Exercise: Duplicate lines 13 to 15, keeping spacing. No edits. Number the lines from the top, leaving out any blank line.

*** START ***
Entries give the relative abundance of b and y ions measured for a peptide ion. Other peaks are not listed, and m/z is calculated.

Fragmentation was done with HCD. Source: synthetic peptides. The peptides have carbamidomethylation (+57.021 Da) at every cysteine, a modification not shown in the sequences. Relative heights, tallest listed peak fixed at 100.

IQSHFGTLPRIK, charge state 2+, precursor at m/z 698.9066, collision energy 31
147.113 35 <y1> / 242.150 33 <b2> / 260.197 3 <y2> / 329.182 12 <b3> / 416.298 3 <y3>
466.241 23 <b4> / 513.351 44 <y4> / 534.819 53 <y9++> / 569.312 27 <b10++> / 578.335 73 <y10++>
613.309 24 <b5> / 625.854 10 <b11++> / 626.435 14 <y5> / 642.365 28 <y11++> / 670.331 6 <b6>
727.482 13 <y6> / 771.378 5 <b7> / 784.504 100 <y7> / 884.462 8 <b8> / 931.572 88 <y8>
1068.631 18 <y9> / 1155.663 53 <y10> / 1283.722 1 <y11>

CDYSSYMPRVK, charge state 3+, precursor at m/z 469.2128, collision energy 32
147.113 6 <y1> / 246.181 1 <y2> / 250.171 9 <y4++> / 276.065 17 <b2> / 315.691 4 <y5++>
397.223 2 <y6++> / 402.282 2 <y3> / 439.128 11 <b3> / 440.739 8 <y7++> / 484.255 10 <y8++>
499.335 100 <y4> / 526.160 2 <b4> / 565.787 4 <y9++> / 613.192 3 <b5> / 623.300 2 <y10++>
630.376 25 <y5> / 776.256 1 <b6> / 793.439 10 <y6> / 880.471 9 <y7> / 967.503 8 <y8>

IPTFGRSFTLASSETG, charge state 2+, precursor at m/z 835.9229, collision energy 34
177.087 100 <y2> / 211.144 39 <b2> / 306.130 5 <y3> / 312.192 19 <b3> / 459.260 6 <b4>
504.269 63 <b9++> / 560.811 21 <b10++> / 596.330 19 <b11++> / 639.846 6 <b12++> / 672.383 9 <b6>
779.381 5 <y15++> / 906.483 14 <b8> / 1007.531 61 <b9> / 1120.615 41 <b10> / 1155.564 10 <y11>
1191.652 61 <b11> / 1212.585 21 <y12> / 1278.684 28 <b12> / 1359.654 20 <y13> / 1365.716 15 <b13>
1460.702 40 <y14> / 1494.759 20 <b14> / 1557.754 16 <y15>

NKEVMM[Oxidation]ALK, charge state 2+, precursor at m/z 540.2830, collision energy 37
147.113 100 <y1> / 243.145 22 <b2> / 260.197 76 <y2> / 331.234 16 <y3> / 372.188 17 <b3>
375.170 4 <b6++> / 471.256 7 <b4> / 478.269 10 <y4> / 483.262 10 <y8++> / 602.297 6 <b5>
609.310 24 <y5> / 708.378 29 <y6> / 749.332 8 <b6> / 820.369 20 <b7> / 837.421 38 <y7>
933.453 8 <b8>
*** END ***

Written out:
630.376 25 <y5> / 776.256 1 <b6> / 793.439 10 <y6> / 880.471 9 <y7> / 967.503 8 <y8>

IPTFGRSFTLASSETG, charge state 2+, precursor at m/z 835.9229, collision energy 34
177.087 100 <y2> / 211.144 39 <b2> / 306.130 5 <y3> / 312.192 19 <b3> / 459.260 6 <b4>